Automate builds and testing. This gives you the opportunity to fail fast and to share artifacts. Run your tests concurrently to run them faster. Have a build stategy for unit tests and for performance tests. Examine the statistics of your code, builds and tests.

Howto fail a software project fast and efficiently

This presentation listed almost all the possible things one can do to ensure that a project fails. I can't summarize this presentation because everything in the presentation was important. This is something everybody involved in software development at any level should read through. When you read it through remember to negate everything until you see the stop sign.

Thursday, February 14, 2013

Vaadin meetup

I attended Vaadin meetup with a few colleagues on a way to JFokus 2013 and thought I should share my notes of the two. First post is about vaadin meetup that took place on a cruise from Turku to Stockholm.

I made notes of three presentations and one of them I had high expectations. There were also two other presentations that I didn't make any notes of.

Vaadin 7

Vaadin released Vaadin 7 framework the same day that the meetup was on so they had a presentation where they told about new features and future plans. I'm more of a backend programmer than UI programmer so my notes of this were pretty brief but here it goes.

Whats new

  • Servlets and HTTP-sessions are controllable by the programmer
  • Multiple UI classes
    • e.g. One for web browsers and one for mobile web browsers
  • GWT is now build-in
  • Support for external JavaScript modules

What to expect in the future

  • Faster relase cycles
    • maintenance release every two weeks
  • Dynamic CSS injection
  • Vaadin CDI, their own depency injection system
  • Vaadin charts, for drawing nice charts


This was a project ordered by Helsinki university and it was developed by a company called Arcusys. It's some sort of feedback system. The interesting part of this presentation was why they chose Vaadin framework for the UI. They chose it because it could programmed with Java or Scala and the developers didn't need to have any knowledge of web technologies like HTML, CSS or JavaScript.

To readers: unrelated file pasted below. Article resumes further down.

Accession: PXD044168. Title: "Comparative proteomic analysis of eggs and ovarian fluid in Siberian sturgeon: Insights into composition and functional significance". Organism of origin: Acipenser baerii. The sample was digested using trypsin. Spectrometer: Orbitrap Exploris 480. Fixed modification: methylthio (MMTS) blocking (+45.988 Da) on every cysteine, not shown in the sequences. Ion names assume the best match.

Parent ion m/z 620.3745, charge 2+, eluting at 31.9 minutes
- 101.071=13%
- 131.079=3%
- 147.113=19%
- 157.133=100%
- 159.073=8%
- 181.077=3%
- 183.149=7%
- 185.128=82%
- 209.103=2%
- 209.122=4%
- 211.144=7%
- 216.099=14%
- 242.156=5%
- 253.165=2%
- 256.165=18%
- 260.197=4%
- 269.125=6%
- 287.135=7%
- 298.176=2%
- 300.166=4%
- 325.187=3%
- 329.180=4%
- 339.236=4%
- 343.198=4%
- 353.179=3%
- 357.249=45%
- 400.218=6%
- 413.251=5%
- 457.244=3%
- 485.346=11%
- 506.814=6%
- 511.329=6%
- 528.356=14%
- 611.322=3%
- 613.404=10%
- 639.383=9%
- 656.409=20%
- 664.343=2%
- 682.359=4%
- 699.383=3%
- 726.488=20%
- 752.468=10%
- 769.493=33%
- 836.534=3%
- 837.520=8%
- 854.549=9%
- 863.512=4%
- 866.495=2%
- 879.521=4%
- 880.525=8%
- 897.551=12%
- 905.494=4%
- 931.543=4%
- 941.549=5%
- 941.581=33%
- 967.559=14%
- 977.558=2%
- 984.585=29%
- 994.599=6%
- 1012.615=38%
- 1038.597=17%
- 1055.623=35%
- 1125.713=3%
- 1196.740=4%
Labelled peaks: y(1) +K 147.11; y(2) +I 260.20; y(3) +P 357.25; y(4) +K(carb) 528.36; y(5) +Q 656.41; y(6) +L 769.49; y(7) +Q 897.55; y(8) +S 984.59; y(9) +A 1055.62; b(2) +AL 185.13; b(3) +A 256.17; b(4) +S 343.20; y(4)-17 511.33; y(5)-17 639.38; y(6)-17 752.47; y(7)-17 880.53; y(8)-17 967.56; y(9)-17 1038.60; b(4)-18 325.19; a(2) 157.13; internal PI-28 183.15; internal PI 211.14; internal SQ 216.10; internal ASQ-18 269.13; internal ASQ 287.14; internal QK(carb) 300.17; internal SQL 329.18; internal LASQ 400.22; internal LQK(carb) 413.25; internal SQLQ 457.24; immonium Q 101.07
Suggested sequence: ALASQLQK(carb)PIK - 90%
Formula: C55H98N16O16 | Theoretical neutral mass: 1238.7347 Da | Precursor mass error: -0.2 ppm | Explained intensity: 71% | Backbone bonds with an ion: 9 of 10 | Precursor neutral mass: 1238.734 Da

Modern software development anti-patterns

Martijn Verburg, Diabolocal developer, had a presentation of software development anti-patterns. This the presentation that I really wanted hear he also had the same presentation later at JFokus. I had high hopes for this presentation and it didn't let me down. I'm just going to write a few buzzwords and notes here and the rest is available on Martijns slides and video filmed at the meetup.
  • Mortage-driven development
    • Write code to pay your mortage and make sure anyone else can't understand your code
  • Distracted by shine
    • Always use the latest and greatest
  • The deity
    • Huge classes e.g. Java class with 140k lines
Those were anti-patterns but he also gave tips how to avoid anti-patterns. 

One of the things he said is something in my opinion every developer should understand and remember. The anti-pattern was CV++ meaning that you try all the new frameworks and tools just so you can put a new line in your CV when instead you should be good at the principles.

So what does that mean. It means know the principles of software developent because languages, frameworks and tools change and evolve all the time but if you know hte principles you can always learn a new language or learn howto use a framework you haven't used before.

All the presentations of Vaadin meetup were filmed and uploaded to youtube. Links can be found at Vaadin meetup website

On the next two posts I'll be what I learned in JFokus 2013.

Wednesday, February 13, 2013

Blogging from snowy Finland

First post on my first blog... Lots to say but can't deside what to say so I decided to start by a introduction of myself before we get into business.

I do software development for a living and that also happens to be a hobby of mine, what a nice coincidence. I work as a IT-consultant and I'm loving it most of the time. I get to see a lot of different environments and solutions but... there's always a but, I also see a lot that could be improved. With improvement I mean cleaner, simpler and easier to understand solutions.

I do most of my programming with Java, but I've had some experience with HTML, CSS, PHP etc. solutions in my past and in the last two years I've done some development with Groovy and modern JavaScript libraries.
Various relational databases have been part of my toolbox since I started web development with MS ASP and PHP over a decade ago. Recently I've also done development with NoSQL databases as a backend instead of RDBMS.
I haven't given a proper try to functional programming languages yet but I'll be doing that in the future first I have to do few other things.

Theme of this blog is going to be various aspects of my experiences and thoughts of software development. Perhaps even some actual code... or maybe I'll just put that in github.